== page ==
There’s still that need for interaction. I agree with you. You see these doomsday articles of how office buildings are going to shutter and people aren’t going to want to come back to work. I know a handful of folks in my office that’ll be running back to the office because they want that and they want their structure and all. I’m lucky. We have a house with an office off the kitchen. You look like you have a nice office set up in your house, but some folks are working off the dining room table. They’re going to want to migrate back to the office, into the water cooler.

That’s the biggest thing that people were concerned with is that human interaction. This is great. “I love talking to you and seeing your face,” but still it’s nothing like being in a room together to solve. We lose that human connection. Most people want that. I do believe there will be some adjustments to commercial real estate space. You’re not going to need the reviews, big offices that everybody has. It might be contracted a little bit to accommodate more. There’s still going to be people wanting to want to go to the office and want interaction. If you could have more flexibility that can work from home maybe two days to adapt to certain things and maybe have to workforce remotely and the other half, not on alternating days. To get people more flexibility, more control, and more autonomy over how they live and work. That’s huge as we move into this third decade of the 21st century.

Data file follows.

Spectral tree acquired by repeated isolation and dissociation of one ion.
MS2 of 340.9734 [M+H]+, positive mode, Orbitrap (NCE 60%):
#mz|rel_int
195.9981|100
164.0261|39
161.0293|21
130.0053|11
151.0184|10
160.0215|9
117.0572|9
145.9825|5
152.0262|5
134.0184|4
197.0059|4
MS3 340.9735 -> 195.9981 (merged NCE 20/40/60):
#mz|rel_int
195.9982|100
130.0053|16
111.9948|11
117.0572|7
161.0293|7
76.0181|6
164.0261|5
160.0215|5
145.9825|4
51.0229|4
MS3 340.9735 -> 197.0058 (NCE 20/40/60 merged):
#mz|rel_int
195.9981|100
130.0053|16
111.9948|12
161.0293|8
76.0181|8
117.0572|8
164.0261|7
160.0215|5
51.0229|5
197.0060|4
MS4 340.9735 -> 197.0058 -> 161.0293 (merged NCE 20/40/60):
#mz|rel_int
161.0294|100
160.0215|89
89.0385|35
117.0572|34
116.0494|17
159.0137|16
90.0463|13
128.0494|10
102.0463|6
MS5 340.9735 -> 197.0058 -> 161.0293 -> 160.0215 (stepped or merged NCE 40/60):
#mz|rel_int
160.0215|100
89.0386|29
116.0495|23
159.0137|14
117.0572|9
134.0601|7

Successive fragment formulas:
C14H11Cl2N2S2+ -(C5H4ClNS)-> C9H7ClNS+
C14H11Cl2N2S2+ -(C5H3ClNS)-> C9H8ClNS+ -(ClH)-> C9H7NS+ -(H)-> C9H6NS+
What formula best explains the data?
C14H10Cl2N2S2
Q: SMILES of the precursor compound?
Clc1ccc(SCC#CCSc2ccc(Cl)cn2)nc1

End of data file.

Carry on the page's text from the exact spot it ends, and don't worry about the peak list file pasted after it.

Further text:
We implemented it for accountants, it was a ten-hour max per week that they could work from home. That meant if they wanted to end the day early and then finish it up later on in the day, that was fine. It will offer them that flexibility and employees were appreciative. You almost have to slowly, you can’t just rip the Band-Aid. This is an extraordinary circumstance we’re in. Coming out of this, we’ll have some lessons learned and be able to grow.